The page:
And before anyone can suggest that I do anything that involves having to coordinate with Bradley, I hoof it toward the campfire so I can look busy.

It’s turned into quite the cooking station in our absence: flat surfaces have been assembled out of rock, balanced between other rocks or sturdy branches, piles of flat leaves stacked high. Someone’s been busy (doing something not involving rabbits).

On many of the surfaces, Duc has already arranged a number of plants he must have collected on his own while I was hunting for mushrooms. Some look like lettuce, others like weird root vegetables; a pile of fat acorns sits on a flat rock waiting to be shelled, though I have no idea how Duc plans to cook the bitterness out of them without a pot. Something I’d learned from my dad.

I smile at the mound of oyster mushrooms, ignoring another pang of hunger. That had been my contribution. My dad taught me to find them behind my house when I was a little girl—you could spot them from a mile away, they were easy to identify, and with no poisonous lookalikes to dole out lethal punishments for cases of mistaken identity, there was little chance that Professor Bruce MacAlister’s young daughter would harm herself.

Dad used these foraging hikes to teach me lessons about being frugal and self-sufficient—he loved to tell me how much people paid in the coops for the “stuff we just find laying around”—but what I really took away was how lucky we were to have this open wilderness right behind our house. Although, as I look out now at the thick trunks festooned with person-sized vines all around us, I have to laugh at the little girl who used to think wildflowers and tree frogs constituted “wilderness.”

I bend down to check out some of the lower leaves without disturbing their contents, frowning at the unfamiliar types of mushrooms Duc has collected. I hope he knows what he’s doing, because I sure don’t. But then I spot the stalks of cattail leaning up in the corner, roots and offshoots dangling in the air, and I can’t contain another growl. Duc really does know what he’s doing.

Oyster mushrooms may be infinitely more delicious when cooked, but I’m starting to get almost lightheaded with hunger. It turns out adrenaline-panics and dimensional travel aren’t awesome for the blood sugar.

Not for the first time, I consider the granola bar stashed away in my bag. Then I consider the cornucopia in front of us—a veritable farmers-market feast for four people, by any standards, stuff people paid a lot for in coops. Call me crazy—you wouldn’t be the first—but something tells me to save the granola for direr straits than these.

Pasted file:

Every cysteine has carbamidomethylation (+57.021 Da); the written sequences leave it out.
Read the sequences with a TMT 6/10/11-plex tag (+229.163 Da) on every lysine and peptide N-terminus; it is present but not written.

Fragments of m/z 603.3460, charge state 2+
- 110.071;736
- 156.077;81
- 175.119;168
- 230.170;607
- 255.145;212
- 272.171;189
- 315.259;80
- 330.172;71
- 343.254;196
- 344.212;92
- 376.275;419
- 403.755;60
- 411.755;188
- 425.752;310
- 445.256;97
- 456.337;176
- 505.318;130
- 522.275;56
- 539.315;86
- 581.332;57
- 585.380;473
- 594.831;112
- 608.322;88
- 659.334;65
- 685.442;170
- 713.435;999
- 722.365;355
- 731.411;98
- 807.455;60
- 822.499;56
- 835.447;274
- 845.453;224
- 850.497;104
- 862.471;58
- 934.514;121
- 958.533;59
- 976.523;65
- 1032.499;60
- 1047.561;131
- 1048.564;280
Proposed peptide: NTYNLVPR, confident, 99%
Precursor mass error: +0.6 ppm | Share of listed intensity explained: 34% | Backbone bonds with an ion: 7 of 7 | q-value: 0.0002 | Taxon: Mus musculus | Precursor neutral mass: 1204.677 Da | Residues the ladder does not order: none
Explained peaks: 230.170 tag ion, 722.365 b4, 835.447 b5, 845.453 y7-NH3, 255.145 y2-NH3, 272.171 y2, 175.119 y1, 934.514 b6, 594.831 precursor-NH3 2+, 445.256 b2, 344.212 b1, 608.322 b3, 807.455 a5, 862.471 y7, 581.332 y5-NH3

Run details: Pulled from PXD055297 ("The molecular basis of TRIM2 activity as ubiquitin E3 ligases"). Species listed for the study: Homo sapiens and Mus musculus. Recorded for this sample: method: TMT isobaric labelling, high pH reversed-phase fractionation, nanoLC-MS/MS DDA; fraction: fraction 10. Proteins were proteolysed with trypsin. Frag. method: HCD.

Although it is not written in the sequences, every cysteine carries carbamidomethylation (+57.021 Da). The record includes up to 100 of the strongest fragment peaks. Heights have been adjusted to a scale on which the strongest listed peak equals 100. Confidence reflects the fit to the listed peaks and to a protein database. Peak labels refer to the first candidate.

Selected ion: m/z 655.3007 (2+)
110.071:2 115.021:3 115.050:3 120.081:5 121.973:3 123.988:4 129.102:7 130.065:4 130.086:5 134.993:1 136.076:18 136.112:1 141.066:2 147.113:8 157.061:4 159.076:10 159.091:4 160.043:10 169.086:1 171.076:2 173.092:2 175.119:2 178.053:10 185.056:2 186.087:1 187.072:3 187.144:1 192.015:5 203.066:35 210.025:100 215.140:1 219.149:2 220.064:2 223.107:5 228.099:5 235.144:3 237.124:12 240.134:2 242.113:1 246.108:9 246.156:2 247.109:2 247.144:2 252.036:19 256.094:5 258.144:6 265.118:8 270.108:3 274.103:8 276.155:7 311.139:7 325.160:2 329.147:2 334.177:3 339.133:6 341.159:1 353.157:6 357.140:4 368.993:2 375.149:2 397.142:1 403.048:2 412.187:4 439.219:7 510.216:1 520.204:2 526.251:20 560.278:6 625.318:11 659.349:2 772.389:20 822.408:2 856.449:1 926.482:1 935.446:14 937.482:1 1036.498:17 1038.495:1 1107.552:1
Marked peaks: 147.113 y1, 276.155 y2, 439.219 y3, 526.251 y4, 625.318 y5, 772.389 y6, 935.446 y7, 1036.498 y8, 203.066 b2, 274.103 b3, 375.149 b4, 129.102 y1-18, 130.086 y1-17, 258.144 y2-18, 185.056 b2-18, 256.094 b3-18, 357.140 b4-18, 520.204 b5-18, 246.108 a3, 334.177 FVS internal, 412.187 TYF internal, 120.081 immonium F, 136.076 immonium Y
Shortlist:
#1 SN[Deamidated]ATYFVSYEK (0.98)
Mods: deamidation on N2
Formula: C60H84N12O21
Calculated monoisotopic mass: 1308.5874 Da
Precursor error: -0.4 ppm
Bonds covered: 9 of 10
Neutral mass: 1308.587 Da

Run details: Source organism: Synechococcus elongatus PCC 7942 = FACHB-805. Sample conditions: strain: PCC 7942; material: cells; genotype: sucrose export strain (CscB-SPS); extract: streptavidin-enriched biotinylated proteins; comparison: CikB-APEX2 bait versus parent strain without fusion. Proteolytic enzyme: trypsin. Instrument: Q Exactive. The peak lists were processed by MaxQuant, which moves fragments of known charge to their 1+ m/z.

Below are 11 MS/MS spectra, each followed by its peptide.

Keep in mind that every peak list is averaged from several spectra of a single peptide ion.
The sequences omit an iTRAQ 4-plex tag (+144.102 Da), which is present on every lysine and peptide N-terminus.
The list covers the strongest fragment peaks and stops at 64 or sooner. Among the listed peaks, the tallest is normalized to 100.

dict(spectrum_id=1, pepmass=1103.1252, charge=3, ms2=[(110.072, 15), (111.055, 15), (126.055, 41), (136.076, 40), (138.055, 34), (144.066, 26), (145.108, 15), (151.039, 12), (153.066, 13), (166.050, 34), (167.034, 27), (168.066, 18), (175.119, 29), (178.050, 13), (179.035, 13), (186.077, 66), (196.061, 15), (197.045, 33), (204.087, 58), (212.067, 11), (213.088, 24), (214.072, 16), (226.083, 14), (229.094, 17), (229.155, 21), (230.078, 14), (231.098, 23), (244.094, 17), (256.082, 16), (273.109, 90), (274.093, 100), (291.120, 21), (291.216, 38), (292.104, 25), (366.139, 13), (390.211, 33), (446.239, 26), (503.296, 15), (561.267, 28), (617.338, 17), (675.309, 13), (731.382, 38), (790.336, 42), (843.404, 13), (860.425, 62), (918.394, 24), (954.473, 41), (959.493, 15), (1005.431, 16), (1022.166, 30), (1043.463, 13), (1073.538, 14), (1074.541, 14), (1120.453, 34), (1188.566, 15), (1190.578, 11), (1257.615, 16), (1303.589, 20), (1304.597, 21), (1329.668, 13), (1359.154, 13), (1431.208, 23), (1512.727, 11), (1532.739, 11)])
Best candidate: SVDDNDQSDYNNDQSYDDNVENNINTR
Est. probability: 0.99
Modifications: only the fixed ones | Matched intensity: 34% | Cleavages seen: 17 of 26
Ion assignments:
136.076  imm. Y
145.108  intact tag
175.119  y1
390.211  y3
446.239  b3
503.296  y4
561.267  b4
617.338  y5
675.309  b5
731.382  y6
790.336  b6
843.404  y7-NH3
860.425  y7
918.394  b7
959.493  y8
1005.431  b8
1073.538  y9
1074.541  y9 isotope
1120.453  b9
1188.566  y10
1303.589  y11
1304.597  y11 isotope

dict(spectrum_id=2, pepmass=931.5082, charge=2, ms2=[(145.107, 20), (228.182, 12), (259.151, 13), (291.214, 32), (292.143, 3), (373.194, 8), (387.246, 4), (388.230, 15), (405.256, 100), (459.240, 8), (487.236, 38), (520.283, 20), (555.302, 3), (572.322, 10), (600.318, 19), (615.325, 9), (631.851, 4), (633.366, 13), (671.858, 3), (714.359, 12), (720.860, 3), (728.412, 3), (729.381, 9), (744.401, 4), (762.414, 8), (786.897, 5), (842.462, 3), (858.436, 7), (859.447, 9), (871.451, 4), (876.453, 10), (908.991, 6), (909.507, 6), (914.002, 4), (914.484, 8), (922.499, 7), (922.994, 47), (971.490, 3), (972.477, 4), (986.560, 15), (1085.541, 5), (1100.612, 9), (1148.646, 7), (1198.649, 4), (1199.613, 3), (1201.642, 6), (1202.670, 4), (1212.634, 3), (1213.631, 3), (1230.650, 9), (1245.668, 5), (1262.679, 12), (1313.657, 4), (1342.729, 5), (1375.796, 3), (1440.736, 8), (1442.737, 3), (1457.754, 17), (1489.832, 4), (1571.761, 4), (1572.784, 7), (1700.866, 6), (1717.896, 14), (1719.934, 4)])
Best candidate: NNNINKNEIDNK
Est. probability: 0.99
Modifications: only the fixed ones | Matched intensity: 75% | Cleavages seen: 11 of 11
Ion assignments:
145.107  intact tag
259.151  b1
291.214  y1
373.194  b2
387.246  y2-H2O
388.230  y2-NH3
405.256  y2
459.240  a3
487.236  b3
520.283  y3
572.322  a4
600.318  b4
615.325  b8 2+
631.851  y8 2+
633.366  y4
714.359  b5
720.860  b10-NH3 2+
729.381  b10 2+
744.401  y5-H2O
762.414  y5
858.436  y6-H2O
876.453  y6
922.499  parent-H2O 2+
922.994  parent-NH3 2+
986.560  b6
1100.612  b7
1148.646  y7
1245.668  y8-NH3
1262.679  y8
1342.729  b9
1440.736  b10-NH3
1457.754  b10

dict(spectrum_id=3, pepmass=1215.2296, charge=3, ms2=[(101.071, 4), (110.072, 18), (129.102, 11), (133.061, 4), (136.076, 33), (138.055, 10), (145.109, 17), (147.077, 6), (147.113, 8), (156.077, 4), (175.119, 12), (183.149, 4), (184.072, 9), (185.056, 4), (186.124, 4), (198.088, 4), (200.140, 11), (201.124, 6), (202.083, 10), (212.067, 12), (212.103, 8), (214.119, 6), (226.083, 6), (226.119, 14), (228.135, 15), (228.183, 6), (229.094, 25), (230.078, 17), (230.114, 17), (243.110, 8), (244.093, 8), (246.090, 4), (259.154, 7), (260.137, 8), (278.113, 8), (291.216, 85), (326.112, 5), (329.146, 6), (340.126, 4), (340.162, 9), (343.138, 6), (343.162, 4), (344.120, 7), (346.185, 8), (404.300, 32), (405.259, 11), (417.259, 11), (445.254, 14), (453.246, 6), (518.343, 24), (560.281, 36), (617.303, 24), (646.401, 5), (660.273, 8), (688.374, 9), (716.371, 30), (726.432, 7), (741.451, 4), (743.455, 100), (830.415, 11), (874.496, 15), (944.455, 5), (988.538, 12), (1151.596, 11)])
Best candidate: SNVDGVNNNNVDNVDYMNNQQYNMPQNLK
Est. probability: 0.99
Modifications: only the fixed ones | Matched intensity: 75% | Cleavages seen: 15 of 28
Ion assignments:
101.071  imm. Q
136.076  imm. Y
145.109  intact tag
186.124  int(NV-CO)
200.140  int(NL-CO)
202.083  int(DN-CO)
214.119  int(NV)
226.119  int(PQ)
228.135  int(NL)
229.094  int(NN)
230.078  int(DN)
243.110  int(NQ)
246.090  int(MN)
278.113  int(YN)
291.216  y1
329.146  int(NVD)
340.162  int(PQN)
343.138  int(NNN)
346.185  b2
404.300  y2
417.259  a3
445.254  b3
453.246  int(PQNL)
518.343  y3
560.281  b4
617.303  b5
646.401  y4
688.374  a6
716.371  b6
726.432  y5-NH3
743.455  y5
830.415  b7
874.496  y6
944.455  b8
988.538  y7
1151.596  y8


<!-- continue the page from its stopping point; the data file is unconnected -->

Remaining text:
But the cattails…mushrooms and acorns weren’t the only things my dad taught me. I swipe a few edible shoots from a few stalks just to tide me over until feasting time, stealing a look in Duc’s direction, but he’s well occupied with the rabbit proceedings. Anyway, I can always get more if we run out—it isn’t a far hike to the wet patch of ground the guys must have pulled them from, and though the shadows are long and low, I recognize them for what they are, what they signify: summer in the Midwest, where we cash in all our shortened days for the long, cold year for a couple of glorious months of endless summer days. There’s enough light left.

“Any luck?” I say, sidling up to Nate. He’s taking a break, watching Duc and Bradley have a go at the flannel hoop-bucket while Tristan takes his turn manhandling the broom.

He chuckles, running a hand over his tangle of hair with a flash of pale white skin. “Not so much,” he acknowledges. “Six misses, six different rabbits, although it may actually be the same rabbit, taunting us relentlessly. It’s starting to get personal.”

A grin creeps over my face, but it fades when Bradley saunters up. “It was my fault,” he says, his canines bared in a self-deprecating smile. “I kept letting the thing by me.” Then he winks at me. “I suppose my reaction times have always been a bit lacking.”

I can’t help but smile back at him. When it came to games of reflex, I beat him at pretty much everything: foosball, ping-pong, badminton . . .

“Maybe the rabbit knows something you don’t,” I tell them, popping another shoot in my mouth. Definitely not the most delicious thing I’ve ever had—but it tastes exactly like nostalgia and it’s going into my uncomfortably empty stomach, so I’m happy enough.

“Oh yeah? And what’s that?” I can hear the smile in Nate’s voice, and I laugh.